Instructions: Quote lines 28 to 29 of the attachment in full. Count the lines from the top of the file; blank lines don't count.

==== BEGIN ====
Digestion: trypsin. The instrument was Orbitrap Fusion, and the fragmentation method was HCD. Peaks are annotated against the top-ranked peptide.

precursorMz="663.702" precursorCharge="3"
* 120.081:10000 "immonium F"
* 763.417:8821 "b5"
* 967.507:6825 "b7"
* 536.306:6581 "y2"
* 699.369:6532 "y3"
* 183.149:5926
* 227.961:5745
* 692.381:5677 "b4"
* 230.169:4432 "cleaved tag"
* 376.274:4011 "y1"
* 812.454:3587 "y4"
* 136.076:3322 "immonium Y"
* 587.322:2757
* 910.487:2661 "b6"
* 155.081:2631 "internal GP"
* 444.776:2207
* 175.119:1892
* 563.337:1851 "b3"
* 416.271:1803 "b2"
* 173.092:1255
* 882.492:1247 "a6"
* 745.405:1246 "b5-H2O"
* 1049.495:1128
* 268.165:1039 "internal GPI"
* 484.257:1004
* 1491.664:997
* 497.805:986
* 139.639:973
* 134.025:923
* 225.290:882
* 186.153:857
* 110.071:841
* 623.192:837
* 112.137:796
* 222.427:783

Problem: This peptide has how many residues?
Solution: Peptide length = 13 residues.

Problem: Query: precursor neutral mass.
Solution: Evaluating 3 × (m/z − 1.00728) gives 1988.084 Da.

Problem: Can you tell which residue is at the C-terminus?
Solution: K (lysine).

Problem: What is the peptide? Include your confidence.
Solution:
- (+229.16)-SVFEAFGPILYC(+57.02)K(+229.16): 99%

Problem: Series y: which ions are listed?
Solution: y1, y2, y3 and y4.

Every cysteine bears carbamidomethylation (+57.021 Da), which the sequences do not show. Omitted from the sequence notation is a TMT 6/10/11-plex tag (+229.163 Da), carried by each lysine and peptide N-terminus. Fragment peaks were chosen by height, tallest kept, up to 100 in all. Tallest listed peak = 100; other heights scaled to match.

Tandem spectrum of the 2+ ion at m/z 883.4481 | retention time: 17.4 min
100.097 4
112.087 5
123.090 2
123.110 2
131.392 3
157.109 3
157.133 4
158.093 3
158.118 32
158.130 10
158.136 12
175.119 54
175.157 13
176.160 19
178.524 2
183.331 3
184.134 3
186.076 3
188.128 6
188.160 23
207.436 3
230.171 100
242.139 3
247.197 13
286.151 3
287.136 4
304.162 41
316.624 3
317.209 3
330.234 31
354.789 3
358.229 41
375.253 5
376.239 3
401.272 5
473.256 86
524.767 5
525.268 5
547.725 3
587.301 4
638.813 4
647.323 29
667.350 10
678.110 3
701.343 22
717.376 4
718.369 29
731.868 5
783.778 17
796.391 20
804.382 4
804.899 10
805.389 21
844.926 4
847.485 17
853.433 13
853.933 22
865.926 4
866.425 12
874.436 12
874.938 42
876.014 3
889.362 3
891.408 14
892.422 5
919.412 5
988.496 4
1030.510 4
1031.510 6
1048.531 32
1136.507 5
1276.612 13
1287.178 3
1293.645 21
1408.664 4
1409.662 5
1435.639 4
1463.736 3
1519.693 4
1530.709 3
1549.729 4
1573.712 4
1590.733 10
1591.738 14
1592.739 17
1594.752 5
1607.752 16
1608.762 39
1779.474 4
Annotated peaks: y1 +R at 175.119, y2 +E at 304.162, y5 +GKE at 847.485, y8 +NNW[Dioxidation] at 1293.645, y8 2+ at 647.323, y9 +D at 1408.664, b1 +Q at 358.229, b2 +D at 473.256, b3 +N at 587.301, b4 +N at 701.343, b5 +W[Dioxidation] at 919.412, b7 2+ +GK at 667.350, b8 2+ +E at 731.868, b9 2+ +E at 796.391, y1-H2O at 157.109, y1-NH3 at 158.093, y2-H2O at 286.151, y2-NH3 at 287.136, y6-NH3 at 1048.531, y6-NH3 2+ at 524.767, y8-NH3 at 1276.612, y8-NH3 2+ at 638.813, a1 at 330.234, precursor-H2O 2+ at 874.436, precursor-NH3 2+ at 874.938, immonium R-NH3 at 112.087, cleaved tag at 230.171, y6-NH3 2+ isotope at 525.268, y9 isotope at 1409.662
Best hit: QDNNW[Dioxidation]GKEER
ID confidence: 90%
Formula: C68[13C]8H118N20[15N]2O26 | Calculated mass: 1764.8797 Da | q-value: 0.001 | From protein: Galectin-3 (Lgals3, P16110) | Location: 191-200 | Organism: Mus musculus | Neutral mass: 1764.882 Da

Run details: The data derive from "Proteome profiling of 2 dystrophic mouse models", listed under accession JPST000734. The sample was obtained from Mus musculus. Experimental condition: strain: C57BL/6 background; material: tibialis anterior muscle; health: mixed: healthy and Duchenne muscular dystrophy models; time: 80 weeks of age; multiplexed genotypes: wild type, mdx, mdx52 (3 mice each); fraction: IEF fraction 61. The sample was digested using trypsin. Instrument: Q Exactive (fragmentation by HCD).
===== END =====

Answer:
* 1491.664:997
* 497.805:986